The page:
Dayton declares state emergency in 36 counties

Flooding, tornadoes cause extensive damage

Sloane Martin
July 05, 2018 - 6:36 am

Photo courtesy New Ulm MN Police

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   Gov. Mark Dayton declared a state of emergency Thursday in response to severe weather in the past month that has caused flooding and property damage across much of Minnesota.

   Dayton's order applies to 36 counties and the Red Lake Indian Reservation. It cited a persistent weather pattern since June 9 that has generated a series of severe summer storms packing torrential rains, high winds and tornadoes, resulting in flash flooding.  The governor's order directed state agencies to continue to assist affected local governments in responding to and recovering from the effects of the storms.

   Big storms this week alone dumped 8 to 10 inches of rain in Murray, Brown, Redwood and Cottonwood counties of southern Minnesota, where flood warnings remain in place along several rivers and streams. While the Cottonwood River is starting to recede in Lamberton, it's been rising rapidly in New Ulm, where it has already reached major flood stage and was forecast to crest Friday.

   Brown County evacuated an apartment complex in Springfield because of the rapidly rising water levels in the Cottonwood River. County officials said there had been no injuries. Displaced residents were placed in housing by the American Red Cross or were staying with relatives.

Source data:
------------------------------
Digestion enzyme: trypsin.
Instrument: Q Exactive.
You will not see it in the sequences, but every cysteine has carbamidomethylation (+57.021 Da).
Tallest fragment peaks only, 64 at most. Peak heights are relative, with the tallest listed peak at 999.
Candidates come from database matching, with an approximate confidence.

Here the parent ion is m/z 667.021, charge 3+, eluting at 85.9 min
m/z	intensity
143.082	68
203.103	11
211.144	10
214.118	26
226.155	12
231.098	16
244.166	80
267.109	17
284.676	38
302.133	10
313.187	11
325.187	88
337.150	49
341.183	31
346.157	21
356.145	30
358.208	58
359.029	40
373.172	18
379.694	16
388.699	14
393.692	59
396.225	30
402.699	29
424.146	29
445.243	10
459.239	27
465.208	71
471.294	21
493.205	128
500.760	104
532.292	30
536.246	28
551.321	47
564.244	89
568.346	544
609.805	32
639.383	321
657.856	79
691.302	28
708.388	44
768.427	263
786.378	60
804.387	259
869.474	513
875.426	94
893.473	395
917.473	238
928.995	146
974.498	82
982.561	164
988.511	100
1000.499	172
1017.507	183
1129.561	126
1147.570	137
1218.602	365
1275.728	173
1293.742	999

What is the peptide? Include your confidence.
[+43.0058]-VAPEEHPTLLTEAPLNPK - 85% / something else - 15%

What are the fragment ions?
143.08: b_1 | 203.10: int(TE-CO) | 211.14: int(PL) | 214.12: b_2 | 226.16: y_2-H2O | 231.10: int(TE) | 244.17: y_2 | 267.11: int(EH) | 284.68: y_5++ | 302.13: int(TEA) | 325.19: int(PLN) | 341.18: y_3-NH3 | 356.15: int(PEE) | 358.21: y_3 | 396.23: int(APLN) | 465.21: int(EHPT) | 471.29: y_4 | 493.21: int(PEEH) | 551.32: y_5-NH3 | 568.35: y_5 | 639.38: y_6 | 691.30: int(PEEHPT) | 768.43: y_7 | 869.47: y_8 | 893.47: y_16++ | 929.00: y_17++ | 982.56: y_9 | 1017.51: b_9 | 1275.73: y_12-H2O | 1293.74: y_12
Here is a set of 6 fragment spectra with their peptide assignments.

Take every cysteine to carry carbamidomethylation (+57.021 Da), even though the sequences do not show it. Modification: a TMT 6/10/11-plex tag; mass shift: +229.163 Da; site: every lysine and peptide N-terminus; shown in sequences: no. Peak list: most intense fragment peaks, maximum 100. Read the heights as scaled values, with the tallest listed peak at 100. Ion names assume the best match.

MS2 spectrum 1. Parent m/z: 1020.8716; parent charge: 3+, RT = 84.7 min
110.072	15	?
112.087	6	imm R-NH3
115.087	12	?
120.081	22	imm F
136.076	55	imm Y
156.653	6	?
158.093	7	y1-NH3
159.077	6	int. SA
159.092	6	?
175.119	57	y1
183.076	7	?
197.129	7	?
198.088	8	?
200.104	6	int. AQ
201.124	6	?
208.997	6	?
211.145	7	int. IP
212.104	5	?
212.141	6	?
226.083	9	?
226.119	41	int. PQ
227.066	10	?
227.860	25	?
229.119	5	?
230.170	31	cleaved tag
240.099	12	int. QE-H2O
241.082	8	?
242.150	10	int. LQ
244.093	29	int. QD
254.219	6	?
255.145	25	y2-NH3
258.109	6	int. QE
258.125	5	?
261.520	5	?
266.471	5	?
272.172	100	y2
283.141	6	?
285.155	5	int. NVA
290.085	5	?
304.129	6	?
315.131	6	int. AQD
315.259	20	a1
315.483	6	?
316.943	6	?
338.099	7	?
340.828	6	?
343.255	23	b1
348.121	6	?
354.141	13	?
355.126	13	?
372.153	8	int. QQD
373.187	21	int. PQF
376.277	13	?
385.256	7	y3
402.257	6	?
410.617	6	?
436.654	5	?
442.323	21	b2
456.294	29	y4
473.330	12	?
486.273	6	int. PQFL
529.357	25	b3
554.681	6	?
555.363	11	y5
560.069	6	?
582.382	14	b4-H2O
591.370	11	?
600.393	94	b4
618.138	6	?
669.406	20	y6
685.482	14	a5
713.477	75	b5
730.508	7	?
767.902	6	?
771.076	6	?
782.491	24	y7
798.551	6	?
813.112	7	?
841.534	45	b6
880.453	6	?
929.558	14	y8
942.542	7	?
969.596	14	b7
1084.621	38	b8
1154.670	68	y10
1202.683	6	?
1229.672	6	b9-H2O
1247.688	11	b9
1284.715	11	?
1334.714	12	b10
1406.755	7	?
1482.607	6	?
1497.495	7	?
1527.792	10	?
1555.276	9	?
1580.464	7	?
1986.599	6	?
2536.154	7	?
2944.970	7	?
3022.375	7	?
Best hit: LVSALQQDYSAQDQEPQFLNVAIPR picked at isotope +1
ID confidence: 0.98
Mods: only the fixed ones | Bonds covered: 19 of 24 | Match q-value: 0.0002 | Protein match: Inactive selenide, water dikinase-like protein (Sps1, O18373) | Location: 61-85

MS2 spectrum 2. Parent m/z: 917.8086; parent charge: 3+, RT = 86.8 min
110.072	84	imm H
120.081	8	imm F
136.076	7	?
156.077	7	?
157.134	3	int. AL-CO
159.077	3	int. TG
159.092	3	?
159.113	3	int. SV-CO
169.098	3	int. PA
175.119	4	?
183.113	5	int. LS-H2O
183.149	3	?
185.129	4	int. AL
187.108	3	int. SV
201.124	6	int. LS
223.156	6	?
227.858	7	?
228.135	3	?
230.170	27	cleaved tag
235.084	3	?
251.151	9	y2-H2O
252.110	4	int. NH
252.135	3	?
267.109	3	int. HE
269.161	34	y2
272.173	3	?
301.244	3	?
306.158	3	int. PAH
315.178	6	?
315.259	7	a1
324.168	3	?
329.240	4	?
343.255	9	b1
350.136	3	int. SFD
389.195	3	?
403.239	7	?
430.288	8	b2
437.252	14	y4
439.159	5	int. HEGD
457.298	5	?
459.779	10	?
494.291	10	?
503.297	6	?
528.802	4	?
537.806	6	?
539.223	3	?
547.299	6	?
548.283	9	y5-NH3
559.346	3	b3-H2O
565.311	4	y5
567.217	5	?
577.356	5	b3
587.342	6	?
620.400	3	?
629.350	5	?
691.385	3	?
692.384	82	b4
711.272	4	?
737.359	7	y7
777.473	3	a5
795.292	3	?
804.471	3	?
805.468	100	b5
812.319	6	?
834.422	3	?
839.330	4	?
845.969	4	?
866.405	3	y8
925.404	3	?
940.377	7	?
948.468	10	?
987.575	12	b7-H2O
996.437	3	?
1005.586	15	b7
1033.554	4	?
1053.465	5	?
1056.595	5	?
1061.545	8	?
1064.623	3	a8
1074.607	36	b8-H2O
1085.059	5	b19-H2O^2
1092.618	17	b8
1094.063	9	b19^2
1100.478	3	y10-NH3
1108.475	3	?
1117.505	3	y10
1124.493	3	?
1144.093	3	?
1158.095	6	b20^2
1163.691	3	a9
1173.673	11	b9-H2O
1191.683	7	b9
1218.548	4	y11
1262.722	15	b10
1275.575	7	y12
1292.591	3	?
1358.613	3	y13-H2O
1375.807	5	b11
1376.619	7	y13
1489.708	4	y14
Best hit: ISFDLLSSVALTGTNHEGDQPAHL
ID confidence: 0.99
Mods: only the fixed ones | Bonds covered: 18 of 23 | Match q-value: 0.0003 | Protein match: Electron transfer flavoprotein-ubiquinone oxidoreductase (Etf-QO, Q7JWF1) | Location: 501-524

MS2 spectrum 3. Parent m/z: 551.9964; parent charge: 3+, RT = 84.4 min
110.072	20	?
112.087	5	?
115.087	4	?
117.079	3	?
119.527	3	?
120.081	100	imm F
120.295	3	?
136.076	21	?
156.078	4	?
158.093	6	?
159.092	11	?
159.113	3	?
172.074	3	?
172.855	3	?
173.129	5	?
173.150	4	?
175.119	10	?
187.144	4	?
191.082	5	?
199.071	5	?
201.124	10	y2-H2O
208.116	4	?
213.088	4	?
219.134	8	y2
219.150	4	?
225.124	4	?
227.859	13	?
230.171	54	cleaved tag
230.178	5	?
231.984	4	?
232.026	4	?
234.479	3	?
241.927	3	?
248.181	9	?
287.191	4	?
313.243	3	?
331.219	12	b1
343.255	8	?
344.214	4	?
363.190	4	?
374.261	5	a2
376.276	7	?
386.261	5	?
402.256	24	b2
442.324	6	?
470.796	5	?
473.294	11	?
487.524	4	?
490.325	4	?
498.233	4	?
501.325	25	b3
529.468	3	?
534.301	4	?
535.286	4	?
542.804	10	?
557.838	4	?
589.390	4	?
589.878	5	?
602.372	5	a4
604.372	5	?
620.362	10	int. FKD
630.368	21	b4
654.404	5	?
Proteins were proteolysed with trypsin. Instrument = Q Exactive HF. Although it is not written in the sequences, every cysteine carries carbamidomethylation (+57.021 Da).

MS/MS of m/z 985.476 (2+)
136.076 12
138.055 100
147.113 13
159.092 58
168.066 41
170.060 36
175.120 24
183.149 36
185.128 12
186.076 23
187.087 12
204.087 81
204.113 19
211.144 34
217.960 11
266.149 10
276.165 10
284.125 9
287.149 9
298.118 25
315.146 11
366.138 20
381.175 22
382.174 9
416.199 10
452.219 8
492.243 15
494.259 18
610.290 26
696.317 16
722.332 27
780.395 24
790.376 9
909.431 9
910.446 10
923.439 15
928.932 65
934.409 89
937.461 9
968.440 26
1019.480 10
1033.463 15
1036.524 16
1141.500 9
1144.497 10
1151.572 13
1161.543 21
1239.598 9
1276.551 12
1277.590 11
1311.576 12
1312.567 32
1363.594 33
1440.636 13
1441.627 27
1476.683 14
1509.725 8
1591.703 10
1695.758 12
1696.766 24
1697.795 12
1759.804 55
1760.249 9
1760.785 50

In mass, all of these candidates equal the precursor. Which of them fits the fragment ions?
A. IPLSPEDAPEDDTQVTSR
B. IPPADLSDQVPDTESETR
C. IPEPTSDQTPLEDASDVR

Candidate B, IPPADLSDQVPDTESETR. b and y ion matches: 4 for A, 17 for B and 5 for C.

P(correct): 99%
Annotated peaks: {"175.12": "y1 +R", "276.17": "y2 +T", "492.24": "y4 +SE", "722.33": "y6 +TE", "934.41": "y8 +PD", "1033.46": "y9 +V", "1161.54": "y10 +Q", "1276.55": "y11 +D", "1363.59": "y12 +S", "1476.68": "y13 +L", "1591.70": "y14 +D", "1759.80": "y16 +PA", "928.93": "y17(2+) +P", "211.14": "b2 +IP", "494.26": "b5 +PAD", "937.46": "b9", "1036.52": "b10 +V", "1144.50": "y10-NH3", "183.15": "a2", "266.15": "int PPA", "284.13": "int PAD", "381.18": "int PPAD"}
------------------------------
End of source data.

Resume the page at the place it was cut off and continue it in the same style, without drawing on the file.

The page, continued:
The Cottonwood flows into the Minnesota River, which had been falling but is now forecast to rise rapidly on its way toward crests this weekend or early next week in Mankato, Henderson and Jordan.

   Meanwhile, the northern Minnesota city of Bemidji is cleaning up the damage from a Fourth of July tornado. The National Weather Service said the EF1 tornado touched down just west of Bemidji State University. It packed winds of 100 mph and caused significant damage to buildings and trees during its minute on the ground. No one was injured.
 

Around eight to 10 inches of rain fell in parts of the region overnight Tuesday, including Murray County. County spokesperson Cristy Riley said the situation got worse Wednesday with heavy morning downpours.

"We were so saturated already," she said, "that that additional rain has just flooded everything."

It's taking a toll on summer recreation. Without people on swollen lakes and officials having to shut down many popular parks and recreation areas, she says it will take weeks to assess the economic losses.

"We've had a lot of infrastructure issues: bridges, water over them, roads," she said. "It could be weeks before we know what the final damage assessment will be because that water just isn't receding."

Some roads remain closed in the region due to flooding. Officials in Brown County have been keeping an eye on the Cottonwood River.

Weather did affect Fourth of July plans in other parts of the state. Duluth is holding its fireworks celebration Thursday because of Wednesday's threat of severe thunderstorms. 

In Beltrami County officials say a tornado knocked down trees and power lines in Bemidji and damaged garages early Wednesday morning. Peak winds of 100 miles per hour were measured just west of the Bemidji State campus.

Law enforcement officials caution drivers to never drive through flooded areas because you cannot determine how deep the water is.

The Associated Press contributed to this story